Phosphorus170 mg
Zinc0.544 mg
Selenium31 mcg

White rice

The below table shows the nutritional values of 1 cup, or 186 g, of short-grain white rice:

Energy242 kcal
Protein4.39 g
Total fat0.353 g
Carbohydrates53.4 g
Thiamin0.305 mg
Riboflavin0.03 mg
Niacin2.77 mg
Pantothenic acid0.738 mg
Vitamin B60.11 mg
Folate, total110 mcg
Calcium1.86 mg
Iron2.72 mg
Magnesium14.9 mg
Phosphorus61.4 mg
Potassium48.4 mg
Zinc0.744 mg
Copper0.134 mg
Manganese0.664 mg
Selenium 14 mcg


Below are nutrients in 2 tablespoons, or 10 g, of kelp seaweed:

Energy4.3 kcal
Protein0.168 g
Total lipid (fat)0.056 g
Carbohydrates0.957 g
Fiber, total dietary0.13 g
Vitamin A11.6 IU
Vitamin E (alpha-tocopherol)0.087 mg
Vitamin K (phylloquinone)6.6 mcg
Thiamin0.005 mg
Riboflavin0.015 mg
Niacin0.047 mg
Pantothenic acid0.064 mg
Folate, total18 mcg
Choline, total1.28 mg
Carotene, beta7 mcg
Calcium16.8 mg
Iron0.285 mg
Magnesium12.1 mg
Phosphorus4.2 mg
Potassium8.9 mg
Sodium23.3 mg
Zinc0.123 mg
Copper0.013 mg
Manganese0.02 mg
Selenium0.07 mcg

While most types of sushi will be safe, there are some potential risks — particularly those associated with raw fish.

Parasitic and bacterial infections

Older, 2012 research reports that people may develop parasitic infections from eating raw or undercooked fish. Types of parasites may include:

The FDA notes that bacteria may also cause infections in fish.

It also advises that some people should avoid eating raw or undercooked fish and seafood, such as:

  • if they are pregnant
  • older adults
  • children
  • people with weakened immune systems — for example, those living with:

Mercury contamination

2018 research notes that mercury accumulates in fish and seafood. Consumption of excessive amounts links to various health conditions.

Experts recommend eating 8 oz of fish per week, selecting from types that are lower in mercury. Examples of fish with lower mercury levels include:

Examples of fish with very high mercury levels include:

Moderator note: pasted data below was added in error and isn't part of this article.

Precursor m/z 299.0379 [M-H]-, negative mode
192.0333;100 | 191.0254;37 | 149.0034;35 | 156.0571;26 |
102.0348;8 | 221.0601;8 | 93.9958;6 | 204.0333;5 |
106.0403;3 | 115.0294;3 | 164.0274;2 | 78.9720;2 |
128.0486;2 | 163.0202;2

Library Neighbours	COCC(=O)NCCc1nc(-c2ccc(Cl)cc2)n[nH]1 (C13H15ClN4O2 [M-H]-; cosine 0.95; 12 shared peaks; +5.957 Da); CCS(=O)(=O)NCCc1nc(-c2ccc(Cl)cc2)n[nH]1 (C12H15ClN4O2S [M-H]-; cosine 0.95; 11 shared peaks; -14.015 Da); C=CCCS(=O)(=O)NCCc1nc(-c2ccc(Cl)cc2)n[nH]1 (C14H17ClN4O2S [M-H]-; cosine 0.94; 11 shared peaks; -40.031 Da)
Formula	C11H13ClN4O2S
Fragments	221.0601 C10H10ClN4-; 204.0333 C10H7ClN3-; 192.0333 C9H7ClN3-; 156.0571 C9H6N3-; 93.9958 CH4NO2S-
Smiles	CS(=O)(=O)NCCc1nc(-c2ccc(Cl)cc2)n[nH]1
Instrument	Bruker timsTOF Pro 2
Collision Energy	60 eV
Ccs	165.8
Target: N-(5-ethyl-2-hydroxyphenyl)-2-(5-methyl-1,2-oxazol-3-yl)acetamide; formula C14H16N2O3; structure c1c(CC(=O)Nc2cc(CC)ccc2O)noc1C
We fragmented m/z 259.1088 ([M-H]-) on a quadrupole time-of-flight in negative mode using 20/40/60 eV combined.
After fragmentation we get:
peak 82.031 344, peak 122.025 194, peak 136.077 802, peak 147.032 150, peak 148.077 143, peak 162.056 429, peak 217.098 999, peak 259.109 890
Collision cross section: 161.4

• king mackerel
  • orange roughy
  • bigeye tuna

Below are steps for making sushi:

  1. Make some sushi rice — a mixture of short-grain white rice, rice vinegar, salt, and sugar.
  2. Put a sheet of nori on a sushi mat with the smooth side down.
  3. Press 1 cup of sushi rice evenly on the nori, but leave a 1-inch border at the top.
  4. Add fillings evenly over the rice, such as sushi-grade salmon or smoked salmon. Other fillings may include vegetables, such as cucumber or carrot slices, and fruit, such as mango or melon slices.
  5. Starting at the bottom, roll up the sushi mat. Dampen the border with water and fold over the roll.
  6. Cut the sushi into eight rolls.
  7. Drizzle with your choice of sauce, such as sweet chili or spicy mayo.
  8. Serve with preferred dips, such as soy sauce.

Sushi is a healthy option when the ingredients are simple and homemade. However, store-bought or restaurant-made sushi may include hidden ingredients.

The main drawback to its healthy potential is raw fish, as some can carry parasitic and bacterial infections. Some fish can also contain high levels of iodine, mercury, and heavy metals, whether cooked or uncooked.

Making sushi at home can reduce these risks as a person can avoid high calorie ingredients, such as cream cheese, and limit salty ingredients, such as soy sauce. Exchanging the white rice for brown rice is also beneficial, as the whole grain variety adds fiber and more nutrients.